This overstaffing is at all levels. Many state governments have more than one director general of police. Some have four. There are six or more chief secretary level posts, and many additional chief secretaries. Uttar Pradesh is said to have four finance secretaries and one principal finance secretary. This is not conducive to efficient and effective work, as we can see from the quality of governance in most states. The Centre is not much better, with a legion of joint secretaries, additional secretaries and special secretaries, apart from most ministries having more than one secretary level position.

What can be done? At the officer level, we must cut down sharply on recruitment to the central services. In any case we must reduce “permanent” appointments and increasingly employ people for specific tasks, on limited period contracts. Such appointments may require higher levels of remuneration, and we should not grudge that. It also enables political appointments, a better alternative to the politicization of the permanent civil service.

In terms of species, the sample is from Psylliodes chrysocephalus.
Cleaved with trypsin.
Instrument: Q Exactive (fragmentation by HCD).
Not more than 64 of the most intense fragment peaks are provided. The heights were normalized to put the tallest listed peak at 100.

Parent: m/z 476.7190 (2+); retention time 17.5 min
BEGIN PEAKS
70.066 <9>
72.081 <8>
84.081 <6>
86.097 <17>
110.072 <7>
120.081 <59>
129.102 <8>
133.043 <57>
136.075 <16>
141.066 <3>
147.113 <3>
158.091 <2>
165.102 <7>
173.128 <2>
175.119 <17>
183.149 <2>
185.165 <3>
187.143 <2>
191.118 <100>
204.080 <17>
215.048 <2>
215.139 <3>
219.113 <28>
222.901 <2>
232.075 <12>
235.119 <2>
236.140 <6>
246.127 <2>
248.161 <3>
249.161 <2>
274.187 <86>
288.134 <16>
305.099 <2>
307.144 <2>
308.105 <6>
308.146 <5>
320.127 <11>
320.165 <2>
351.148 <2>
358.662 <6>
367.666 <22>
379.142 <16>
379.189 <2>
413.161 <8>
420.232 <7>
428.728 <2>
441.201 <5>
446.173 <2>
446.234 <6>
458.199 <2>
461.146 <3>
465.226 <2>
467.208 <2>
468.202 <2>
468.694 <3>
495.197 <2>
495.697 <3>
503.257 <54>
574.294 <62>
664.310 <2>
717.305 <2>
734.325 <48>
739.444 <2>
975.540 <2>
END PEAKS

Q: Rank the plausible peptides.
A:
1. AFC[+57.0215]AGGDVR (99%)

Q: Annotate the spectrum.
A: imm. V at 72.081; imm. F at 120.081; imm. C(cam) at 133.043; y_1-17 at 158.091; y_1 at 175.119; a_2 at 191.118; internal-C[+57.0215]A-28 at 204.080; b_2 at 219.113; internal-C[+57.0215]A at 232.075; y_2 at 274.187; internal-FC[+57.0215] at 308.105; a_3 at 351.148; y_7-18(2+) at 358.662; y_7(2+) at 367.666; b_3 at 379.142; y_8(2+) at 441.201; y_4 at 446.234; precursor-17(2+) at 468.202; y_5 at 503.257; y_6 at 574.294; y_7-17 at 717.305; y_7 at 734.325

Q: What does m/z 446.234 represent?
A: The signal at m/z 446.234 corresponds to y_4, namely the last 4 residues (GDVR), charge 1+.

Beyond the joint secretary level, an independent selection committee like the Union public service commission must advertise all positions, even if that is only within the government, and appointments must be after selection. In the early P.V. Narasimha Rao years, a proposal was made that government officials could take a few years off to serve in the private sector. It was not implemented. It was a good idea and must be revived. It will bring new ideas and experiences into government when such officials return.